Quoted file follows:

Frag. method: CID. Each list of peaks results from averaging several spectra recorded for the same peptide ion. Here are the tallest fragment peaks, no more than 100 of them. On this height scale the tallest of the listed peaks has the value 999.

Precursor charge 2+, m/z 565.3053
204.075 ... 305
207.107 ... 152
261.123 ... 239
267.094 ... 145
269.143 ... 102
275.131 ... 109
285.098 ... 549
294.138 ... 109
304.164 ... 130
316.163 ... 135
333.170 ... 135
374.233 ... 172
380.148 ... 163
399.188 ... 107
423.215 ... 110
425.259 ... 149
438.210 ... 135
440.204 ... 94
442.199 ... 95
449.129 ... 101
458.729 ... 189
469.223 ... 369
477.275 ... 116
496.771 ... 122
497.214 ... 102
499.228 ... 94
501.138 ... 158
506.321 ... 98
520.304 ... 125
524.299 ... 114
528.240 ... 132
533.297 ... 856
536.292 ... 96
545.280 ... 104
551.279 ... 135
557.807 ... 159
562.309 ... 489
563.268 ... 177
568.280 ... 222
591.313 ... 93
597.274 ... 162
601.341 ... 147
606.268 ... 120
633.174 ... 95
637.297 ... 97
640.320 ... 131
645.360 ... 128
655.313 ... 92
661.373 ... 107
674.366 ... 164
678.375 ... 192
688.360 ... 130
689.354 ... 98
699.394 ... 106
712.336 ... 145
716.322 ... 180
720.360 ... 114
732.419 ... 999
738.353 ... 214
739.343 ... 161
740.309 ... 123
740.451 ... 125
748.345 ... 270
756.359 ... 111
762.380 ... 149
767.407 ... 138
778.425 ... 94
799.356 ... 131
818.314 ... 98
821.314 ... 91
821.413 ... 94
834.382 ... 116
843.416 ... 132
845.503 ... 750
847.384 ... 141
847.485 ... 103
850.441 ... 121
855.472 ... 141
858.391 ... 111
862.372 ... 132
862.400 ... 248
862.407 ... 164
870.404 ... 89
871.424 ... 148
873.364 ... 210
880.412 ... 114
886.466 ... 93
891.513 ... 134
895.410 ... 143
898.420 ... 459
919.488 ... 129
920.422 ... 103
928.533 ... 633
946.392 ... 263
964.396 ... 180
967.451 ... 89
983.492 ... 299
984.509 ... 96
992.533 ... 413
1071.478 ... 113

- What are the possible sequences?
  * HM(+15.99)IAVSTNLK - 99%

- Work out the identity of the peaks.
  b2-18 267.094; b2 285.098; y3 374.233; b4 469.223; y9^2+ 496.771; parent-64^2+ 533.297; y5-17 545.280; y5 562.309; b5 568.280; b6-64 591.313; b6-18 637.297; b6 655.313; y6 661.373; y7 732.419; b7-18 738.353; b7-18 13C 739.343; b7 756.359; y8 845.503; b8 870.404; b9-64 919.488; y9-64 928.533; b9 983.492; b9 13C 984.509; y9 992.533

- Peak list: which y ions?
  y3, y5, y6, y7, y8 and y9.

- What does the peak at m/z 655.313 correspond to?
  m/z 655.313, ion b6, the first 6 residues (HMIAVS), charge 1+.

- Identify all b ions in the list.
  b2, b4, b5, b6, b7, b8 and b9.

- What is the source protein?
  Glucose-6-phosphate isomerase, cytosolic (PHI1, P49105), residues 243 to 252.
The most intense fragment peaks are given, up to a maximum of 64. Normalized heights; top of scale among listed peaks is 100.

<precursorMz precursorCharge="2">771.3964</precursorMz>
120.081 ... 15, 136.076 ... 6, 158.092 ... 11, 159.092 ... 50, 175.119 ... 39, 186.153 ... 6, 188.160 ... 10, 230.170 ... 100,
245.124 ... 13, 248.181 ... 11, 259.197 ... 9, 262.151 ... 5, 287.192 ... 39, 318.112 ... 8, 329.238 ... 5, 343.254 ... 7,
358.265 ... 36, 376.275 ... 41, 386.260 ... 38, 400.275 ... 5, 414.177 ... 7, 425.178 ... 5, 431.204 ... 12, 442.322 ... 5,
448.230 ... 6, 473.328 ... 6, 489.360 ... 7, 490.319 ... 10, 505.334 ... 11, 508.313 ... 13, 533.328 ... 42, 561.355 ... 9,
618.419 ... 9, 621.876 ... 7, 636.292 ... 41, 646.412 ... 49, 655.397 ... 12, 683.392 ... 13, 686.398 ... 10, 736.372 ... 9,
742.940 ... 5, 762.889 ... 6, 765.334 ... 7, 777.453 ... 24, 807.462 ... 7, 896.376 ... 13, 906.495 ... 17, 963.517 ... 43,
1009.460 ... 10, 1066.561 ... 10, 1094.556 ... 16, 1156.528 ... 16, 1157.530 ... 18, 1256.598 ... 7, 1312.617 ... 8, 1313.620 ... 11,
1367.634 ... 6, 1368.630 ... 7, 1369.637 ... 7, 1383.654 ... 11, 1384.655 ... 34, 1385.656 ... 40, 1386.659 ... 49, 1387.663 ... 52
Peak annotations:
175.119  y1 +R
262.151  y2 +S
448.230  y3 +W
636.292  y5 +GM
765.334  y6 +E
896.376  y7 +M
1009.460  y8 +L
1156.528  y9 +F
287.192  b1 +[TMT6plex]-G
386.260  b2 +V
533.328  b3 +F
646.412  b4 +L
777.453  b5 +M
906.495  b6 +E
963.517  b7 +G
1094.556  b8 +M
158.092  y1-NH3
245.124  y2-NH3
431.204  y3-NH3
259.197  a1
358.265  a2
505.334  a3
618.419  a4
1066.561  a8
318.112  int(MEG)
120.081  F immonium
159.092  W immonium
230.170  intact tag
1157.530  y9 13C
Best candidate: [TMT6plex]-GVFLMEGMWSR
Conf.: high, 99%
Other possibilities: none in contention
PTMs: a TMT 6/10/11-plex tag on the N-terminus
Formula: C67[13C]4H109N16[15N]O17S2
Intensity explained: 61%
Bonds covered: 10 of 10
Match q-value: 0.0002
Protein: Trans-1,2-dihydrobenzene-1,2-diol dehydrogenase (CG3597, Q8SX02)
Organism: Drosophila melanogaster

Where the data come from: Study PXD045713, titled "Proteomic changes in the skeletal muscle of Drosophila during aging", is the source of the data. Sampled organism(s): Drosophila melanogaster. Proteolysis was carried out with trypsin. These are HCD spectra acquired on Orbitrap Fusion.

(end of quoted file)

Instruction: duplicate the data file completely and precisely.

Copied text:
Frag. method: CID. Each list of peaks results from averaging several spectra recorded for the same peptide ion. Here are the tallest fragment peaks, no more than 100 of them. On this height scale the tallest of the listed peaks has the value 999.

Precursor charge 2+, m/z 565.3053
204.075 ... 305
207.107 ... 152
261.123 ... 239
267.094 ... 145
269.143 ... 102
275.131 ... 109
285.098 ... 549
294.138 ... 109
304.164 ... 130
316.163 ... 135
333.170 ... 135
374.233 ... 172
380.148 ... 163
399.188 ... 107
423.215 ... 110
425.259 ... 149
438.210 ... 135
440.204 ... 94
442.199 ... 95
449.129 ... 101
458.729 ... 189
469.223 ... 369
477.275 ... 116
496.771 ... 122
497.214 ... 102
499.228 ... 94
501.138 ... 158
506.321 ... 98
520.304 ... 125
524.299 ... 114
528.240 ... 132
533.297 ... 856
536.292 ... 96
545.280 ... 104
551.279 ... 135
557.807 ... 159
562.309 ... 489
563.268 ... 177
568.280 ... 222
591.313 ... 93
597.274 ... 162
601.341 ... 147
606.268 ... 120
633.174 ... 95
637.297 ... 97
640.320 ... 131
645.360 ... 128
655.313 ... 92
661.373 ... 107
674.366 ... 164
678.375 ... 192
688.360 ... 130
689.354 ... 98
699.394 ... 106
712.336 ... 145
716.322 ... 180
720.360 ... 114
732.419 ... 999
738.353 ... 214
739.343 ... 161
740.309 ... 123
740.451 ... 125
748.345 ... 270
756.359 ... 111
762.380 ... 149
767.407 ... 138
778.425 ... 94
799.356 ... 131
818.314 ... 98
821.314 ... 91
821.413 ... 94
834.382 ... 116
843.416 ... 132
845.503 ... 750
847.384 ... 141
847.485 ... 103
850.441 ... 121
855.472 ... 141
858.391 ... 111
862.372 ... 132
862.400 ... 248
862.407 ... 164
870.404 ... 89
871.424 ... 148
873.364 ... 210
880.412 ... 114
886.466 ... 93
891.513 ... 134
895.410 ... 143
898.420 ... 459
919.488 ... 129
920.422 ... 103
928.533 ... 633
946.392 ... 263
964.396 ... 180
967.451 ... 89
983.492 ... 299
984.509 ... 96
992.533 ... 413
1071.478 ... 113

- What are the possible sequences?
  * HM(+15.99)IAVSTNLK - 99%

- Work out the identity of the peaks.
  b2-18 267.094; b2 285.098; y3 374.233; b4 469.223; y9^2+ 496.771; parent-64^2+ 533.297; y5-17 545.280; y5 562.309; b5 568.280; b6-64 591.313; b6-18 637.297; b6 655.313; y6 661.373; y7 732.419; b7-18 738.353; b7-18 13C 739.343; b7 756.359; y8 845.503; b8 870.404; b9-64 919.488; y9-64 928.533; b9 983.492; b9 13C 984.509; y9 992.533

- Peak list: which y ions?
  y3, y5, y6, y7, y8 and y9.

- What does the peak at m/z 655.313 correspond to?
  m/z 655.313, ion b6, the first 6 residues (HMIAVS), charge 1+.

- Identify all b ions in the list.
  b2, b4, b5, b6, b7, b8 and b9.

- What is the source protein?
  Glucose-6-phosphate isomerase, cytosolic (PHI1, P49105), residues 243 to 252.
The most intense fragment peaks are given, up to a maximum of 64. Normalized heights; top of scale among listed peaks is 100.

<precursorMz precursorCharge="2">771.3964</precursorMz>
120.081 ... 15, 136.076 ... 6, 158.092 ... 11, 159.092 ... 50, 175.119 ... 39, 186.153 ... 6, 188.160 ... 10, 230.170 ... 100,
245.124 ... 13, 248.181 ... 11, 259.197 ... 9, 262.151 ... 5, 287.192 ... 39, 318.112 ... 8, 329.238 ... 5, 343.254 ... 7,
358.265 ... 36, 376.275 ... 41, 386.260 ... 38, 400.275 ... 5, 414.177 ... 7, 425.178 ... 5, 431.204 ... 12, 442.322 ... 5,
448.230 ... 6, 473.328 ... 6, 489.360 ... 7, 490.319 ... 10, 505.334 ... 11, 508.313 ... 13, 533.328 ... 42, 561.355 ... 9,
618.419 ... 9, 621.876 ... 7, 636.292 ... 41, 646.412 ... 49, 655.397 ... 12, 683.392 ... 13, 686.398 ... 10, 736.372 ... 9,
742.940 ... 5, 762.889 ... 6, 765.334 ... 7, 777.453 ... 24, 807.462 ... 7, 896.376 ... 13, 906.495 ... 17, 963.517 ... 43,
1009.460 ... 10, 1066.561 ... 10, 1094.556 ... 16, 1156.528 ... 16, 1157.530 ... 18, 1256.598 ... 7, 1312.617 ... 8, 1313.620 ... 11,
1367.634 ... 6, 1368.630 ... 7, 1369.637 ... 7, 1383.654 ... 11, 1384.655 ... 34, 1385.656 ... 40, 1386.659 ... 49, 1387.663 ... 52
Peak annotations:
175.119  y1 +R
262.151  y2 +S
448.230  y3 +W
636.292  y5 +GM
765.334  y6 +E
896.376  y7 +M
1009.460  y8 +L
1156.528  y9 +F
287.192  b1 +[TMT6plex]-G
386.260  b2 +V
533.328  b3 +F
646.412  b4 +L
777.453  b5 +M
906.495  b6 +E
963.517  b7 +G
1094.556  b8 +M
158.092  y1-NH3
245.124  y2-NH3
431.204  y3-NH3
259.197  a1
358.265  a2
505.334  a3
618.419  a4
1066.561  a8
318.112  int(MEG)
120.081  F immonium
159.092  W immonium
230.170  intact tag
1157.530  y9 13C
Best candidate: [TMT6plex]-GVFLMEGMWSR
Conf.: high, 99%
Other possibilities: none in contention
PTMs: a TMT 6/10/11-plex tag on the N-terminus
Formula: C67[13C]4H109N16[15N]O17S2
Intensity explained: 61%
Bonds covered: 10 of 10
Match q-value: 0.0002
Protein: Trans-1,2-dihydrobenzene-1,2-diol dehydrogenase (CG3597, Q8SX02)
Organism: Drosophila melanogaster

Where the data come from: Study PXD045713, titled "Proteomic changes in the skeletal muscle of Drosophila during aging", is the source of the data. Sampled organism(s): Drosophila melanogaster. Proteolysis was carried out with trypsin. These are HCD spectra acquired on Orbitrap Fusion.